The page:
More now

Finding ‘now’ is where we find God. That is were he meets us and the place were we can experience his grace. Jesus taught this early on in his work on earth. He says in Matthew 6:25-34 (NLT): “That is why I tell you not to worry about everyday life—whether you have enough food and drink, or enough clothes to wear. Isn’t life more than food, and your body more than clothing? Look at the birds. They don’t plant or harvest or store food in barns, for your heavenly Father feeds them. And aren’t you far more valuable to him than they are? Can all your worries add a single moment to your life? And why worry about your clothing? Look at the lilies of the field and how they grow. They don’t work or make their clothing, yet Solomon in all his glory was not dressed as beautifully as they are. And if God cares so wonderfully for wildflowers that are here today and thrown into the fire tomorrow, he will certainly care for you. Why do you have so little faith? So don’t worry about these things, saying, ‘What will we eat? What will we drink? What will we wear?’ These things dominate the thoughts of unbelievers, but your heavenly Father already knows all your needs. Seek the Kingdom of God above all else, and live righteously, and he will give you everything you need.” Then I love how Eugene Peterson translates v 34: “Give your entire attention to what God is doing right NOW, and don’t get worked up about what may or may not happen tomorrow. God will help you deal with whatever hard things come up when the time comes.”

We not only find God in the now, but as we do, we find ourselves. I believe our sense of self does not depend on the content of our minds – but can only be fully understood in the context of a [covenant] relationship with God, our father (such as Jesus describes above).

Our minds are helpful for some things, but not for understanding who we are, or why we exist. The sooner we can find the ‘off’ button for the mind, the sooner we will find silence – and there begin to relax into, and enjoy the true meaning and reality of our existence. I encourage us all to share a 20 min silent meditation at the beginning of each day. It is deeply rewarding and the perfect way to sense the ‘now’.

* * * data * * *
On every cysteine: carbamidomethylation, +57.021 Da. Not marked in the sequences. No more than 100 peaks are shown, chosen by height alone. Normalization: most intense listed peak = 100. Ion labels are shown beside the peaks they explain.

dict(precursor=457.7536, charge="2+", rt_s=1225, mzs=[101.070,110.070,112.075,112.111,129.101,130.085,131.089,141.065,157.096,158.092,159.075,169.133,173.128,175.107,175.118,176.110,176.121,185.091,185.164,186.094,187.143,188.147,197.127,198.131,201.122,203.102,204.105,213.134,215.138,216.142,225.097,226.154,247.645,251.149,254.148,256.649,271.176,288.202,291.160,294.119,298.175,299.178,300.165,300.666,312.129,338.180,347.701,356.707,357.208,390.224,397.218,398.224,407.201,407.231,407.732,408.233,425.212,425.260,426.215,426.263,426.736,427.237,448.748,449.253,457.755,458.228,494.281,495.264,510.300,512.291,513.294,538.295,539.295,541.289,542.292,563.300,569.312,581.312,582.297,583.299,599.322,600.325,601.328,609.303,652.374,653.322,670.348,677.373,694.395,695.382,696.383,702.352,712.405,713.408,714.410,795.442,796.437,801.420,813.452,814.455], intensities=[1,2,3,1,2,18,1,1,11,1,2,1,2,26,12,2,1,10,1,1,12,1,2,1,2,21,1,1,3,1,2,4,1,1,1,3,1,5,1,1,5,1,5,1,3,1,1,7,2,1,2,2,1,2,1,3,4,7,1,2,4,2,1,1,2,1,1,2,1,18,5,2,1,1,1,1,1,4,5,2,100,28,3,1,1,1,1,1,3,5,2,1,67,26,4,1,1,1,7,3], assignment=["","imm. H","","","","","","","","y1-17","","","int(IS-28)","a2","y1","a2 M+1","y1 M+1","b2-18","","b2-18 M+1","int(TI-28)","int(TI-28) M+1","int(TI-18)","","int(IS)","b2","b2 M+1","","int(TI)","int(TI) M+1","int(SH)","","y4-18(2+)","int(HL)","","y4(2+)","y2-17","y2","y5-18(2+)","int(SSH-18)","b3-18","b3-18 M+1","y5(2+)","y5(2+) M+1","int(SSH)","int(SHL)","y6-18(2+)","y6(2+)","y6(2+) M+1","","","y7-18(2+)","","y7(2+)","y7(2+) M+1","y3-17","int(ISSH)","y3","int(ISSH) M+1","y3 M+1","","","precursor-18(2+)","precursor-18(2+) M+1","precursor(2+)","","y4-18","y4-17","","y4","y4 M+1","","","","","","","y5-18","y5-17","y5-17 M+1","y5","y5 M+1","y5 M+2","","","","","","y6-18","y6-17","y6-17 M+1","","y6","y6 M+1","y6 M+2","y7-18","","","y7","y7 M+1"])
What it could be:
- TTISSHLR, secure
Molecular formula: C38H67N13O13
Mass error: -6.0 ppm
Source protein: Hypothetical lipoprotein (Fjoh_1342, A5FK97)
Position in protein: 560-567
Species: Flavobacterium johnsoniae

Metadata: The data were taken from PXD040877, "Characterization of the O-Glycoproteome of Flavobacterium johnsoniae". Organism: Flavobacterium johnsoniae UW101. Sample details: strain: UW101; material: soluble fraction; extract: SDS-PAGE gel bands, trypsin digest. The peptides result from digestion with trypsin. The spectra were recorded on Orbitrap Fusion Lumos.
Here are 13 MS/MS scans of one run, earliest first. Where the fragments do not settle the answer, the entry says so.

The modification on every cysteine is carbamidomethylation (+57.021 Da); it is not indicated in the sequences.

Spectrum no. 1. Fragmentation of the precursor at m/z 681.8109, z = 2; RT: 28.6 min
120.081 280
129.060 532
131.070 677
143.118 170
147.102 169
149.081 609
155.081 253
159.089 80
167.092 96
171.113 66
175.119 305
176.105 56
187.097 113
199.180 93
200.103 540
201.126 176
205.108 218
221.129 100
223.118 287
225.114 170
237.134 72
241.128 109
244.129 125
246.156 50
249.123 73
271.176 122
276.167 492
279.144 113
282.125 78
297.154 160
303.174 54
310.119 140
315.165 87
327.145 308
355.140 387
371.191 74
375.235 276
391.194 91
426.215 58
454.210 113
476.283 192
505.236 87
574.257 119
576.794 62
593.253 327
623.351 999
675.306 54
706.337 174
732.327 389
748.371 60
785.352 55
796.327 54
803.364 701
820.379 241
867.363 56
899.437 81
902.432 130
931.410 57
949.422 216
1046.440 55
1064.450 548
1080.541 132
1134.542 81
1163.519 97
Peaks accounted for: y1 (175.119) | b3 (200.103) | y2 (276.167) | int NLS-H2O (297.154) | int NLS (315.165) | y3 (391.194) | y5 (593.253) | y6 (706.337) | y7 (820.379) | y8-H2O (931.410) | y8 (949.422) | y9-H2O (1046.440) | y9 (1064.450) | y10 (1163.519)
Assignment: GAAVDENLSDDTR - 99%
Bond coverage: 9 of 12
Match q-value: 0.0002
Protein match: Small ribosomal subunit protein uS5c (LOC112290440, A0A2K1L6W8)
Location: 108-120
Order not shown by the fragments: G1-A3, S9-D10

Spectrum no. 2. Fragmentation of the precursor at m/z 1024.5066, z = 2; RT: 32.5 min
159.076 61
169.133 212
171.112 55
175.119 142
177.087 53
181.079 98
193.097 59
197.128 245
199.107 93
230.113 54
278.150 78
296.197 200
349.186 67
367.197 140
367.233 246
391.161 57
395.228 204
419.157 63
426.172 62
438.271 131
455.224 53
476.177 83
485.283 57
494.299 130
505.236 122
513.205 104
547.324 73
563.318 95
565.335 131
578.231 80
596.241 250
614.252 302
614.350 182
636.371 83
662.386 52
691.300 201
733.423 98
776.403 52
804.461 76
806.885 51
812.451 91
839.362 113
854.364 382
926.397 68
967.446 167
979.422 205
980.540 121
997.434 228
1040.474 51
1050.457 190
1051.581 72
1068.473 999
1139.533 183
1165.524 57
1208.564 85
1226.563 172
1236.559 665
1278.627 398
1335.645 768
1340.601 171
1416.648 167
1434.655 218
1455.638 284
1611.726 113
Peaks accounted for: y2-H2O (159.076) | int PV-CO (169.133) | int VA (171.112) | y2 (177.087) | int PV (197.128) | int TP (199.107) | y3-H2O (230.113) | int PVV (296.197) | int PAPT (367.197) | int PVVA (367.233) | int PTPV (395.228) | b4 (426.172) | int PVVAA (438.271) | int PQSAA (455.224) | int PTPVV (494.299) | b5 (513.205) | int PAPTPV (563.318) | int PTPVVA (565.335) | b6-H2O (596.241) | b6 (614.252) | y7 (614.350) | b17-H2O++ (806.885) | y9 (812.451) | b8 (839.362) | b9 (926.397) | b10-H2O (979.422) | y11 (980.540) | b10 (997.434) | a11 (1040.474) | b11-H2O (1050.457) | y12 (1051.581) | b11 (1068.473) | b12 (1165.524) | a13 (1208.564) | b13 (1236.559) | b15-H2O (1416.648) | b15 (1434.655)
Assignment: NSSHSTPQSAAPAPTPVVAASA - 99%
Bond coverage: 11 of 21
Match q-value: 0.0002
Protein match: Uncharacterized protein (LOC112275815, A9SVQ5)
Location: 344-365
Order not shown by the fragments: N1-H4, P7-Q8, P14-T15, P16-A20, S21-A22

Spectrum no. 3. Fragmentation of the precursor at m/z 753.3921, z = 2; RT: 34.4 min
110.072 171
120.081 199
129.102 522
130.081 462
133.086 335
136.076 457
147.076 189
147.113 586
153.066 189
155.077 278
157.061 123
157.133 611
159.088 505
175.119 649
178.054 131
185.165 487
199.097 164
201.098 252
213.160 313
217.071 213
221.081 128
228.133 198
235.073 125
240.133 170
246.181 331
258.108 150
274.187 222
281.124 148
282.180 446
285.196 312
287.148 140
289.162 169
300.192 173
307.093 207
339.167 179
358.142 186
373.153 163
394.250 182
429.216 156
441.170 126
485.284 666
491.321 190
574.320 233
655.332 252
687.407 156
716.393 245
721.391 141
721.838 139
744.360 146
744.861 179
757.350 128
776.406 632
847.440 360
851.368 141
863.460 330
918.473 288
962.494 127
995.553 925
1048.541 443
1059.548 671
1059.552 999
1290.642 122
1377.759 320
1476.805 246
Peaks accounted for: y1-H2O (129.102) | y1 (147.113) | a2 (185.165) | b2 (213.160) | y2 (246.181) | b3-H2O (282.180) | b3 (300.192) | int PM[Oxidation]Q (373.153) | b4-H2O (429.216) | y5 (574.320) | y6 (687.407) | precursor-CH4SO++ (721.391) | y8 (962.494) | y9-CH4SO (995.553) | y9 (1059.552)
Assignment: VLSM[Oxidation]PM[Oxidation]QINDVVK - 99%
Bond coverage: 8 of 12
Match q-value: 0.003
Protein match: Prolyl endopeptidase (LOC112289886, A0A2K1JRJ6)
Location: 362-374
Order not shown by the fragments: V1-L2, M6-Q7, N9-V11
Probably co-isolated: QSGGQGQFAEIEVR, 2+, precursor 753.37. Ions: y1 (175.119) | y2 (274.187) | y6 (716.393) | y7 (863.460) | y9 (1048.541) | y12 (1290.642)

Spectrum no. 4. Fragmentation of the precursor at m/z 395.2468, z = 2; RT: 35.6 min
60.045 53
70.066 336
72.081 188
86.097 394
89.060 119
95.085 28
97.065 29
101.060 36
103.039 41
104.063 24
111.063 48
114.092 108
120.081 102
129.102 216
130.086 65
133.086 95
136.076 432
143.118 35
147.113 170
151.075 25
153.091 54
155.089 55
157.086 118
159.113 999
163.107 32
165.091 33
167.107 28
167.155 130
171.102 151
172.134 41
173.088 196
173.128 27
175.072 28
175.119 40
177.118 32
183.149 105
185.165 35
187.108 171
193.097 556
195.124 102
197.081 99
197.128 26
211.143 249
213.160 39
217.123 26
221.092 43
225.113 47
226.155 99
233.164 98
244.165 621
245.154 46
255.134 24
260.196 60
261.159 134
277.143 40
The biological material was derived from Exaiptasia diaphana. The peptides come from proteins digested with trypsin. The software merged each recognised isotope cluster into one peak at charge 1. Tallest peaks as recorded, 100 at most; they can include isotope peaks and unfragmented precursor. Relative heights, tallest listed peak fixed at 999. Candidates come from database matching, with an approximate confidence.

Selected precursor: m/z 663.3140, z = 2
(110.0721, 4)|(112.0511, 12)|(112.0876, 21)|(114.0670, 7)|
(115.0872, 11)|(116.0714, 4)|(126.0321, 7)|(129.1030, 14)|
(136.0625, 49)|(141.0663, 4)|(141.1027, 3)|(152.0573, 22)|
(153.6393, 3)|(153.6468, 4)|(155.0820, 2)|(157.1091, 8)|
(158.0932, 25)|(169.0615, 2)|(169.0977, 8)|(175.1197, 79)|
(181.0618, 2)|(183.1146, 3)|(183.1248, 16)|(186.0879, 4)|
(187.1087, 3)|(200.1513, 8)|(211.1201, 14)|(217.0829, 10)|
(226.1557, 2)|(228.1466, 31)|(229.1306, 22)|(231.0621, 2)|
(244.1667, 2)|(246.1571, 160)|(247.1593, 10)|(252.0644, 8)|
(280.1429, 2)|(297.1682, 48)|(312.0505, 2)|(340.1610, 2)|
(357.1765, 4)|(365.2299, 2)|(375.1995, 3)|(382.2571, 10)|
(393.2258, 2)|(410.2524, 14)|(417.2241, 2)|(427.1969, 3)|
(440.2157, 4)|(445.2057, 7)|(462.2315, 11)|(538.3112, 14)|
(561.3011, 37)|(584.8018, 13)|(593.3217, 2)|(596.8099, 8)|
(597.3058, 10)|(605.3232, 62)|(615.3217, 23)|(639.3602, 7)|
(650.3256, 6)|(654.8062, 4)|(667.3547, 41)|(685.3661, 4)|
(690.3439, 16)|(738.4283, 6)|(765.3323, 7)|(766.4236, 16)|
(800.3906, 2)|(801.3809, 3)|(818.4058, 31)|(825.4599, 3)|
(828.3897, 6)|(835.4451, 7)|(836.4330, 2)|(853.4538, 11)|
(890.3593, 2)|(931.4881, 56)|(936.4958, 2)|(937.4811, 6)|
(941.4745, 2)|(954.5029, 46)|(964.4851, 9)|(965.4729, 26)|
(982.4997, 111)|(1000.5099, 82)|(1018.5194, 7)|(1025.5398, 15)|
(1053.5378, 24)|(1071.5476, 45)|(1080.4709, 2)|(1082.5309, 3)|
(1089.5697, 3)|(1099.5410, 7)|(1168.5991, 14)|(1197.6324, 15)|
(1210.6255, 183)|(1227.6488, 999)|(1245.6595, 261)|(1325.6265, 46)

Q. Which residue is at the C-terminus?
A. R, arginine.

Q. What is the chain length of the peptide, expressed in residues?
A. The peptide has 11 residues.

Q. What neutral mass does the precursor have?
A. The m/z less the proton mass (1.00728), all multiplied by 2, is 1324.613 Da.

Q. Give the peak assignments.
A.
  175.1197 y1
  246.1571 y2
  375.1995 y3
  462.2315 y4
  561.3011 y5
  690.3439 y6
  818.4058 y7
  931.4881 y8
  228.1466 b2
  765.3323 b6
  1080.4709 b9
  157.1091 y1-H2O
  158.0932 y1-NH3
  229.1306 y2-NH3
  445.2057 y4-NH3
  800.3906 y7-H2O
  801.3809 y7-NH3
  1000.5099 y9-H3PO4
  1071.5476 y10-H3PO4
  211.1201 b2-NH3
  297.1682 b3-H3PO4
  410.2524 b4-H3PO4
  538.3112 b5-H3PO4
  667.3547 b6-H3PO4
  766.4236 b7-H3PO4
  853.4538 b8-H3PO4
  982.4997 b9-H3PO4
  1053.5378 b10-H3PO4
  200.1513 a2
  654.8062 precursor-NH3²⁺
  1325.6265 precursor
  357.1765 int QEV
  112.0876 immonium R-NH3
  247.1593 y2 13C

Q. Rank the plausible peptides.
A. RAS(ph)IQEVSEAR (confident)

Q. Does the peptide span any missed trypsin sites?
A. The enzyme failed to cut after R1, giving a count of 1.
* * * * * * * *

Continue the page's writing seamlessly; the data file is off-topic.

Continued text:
A Conundrum for Christmas: Is living in the ‘now’ the same as ‘waking up’. Can you be in the ‘now’, and still not be awake?

A poem for Christmas and the new year:

And I said to the man who stood at the gate of the year: “Give me a light that I may tread safely into the unknown.” And he replied: “Go out into the darkness and put your hand into the hand of God. That shall be to you better than light and safer than a known way.” So I went forth, and finding the hand of God, trod gladly into the night. And He led me towards the hills and the breaking of day in the lone East.

So heart be still:
What need our little life
Our human life to know,
If God hath comprehension?
In all the dizzy strife
Of things both high and low,
God hideth His intention.

God knows. His will
Is best. The stretch of years
Which wind ahead, so dim
To our imperfect vision,
Are clear to God. Our fears
Are premature; In Him,
All time hath full provision.

Then rest: until
God moves to lift the veil
From our impatient eyes,
When, as the sweeter features
Of Life’s stern face we hail,
Fair beyond all surmise
God’s thought around His creatures
Our mind shall fill.

‘God Knows’, Minnie Louise Haskins (1908)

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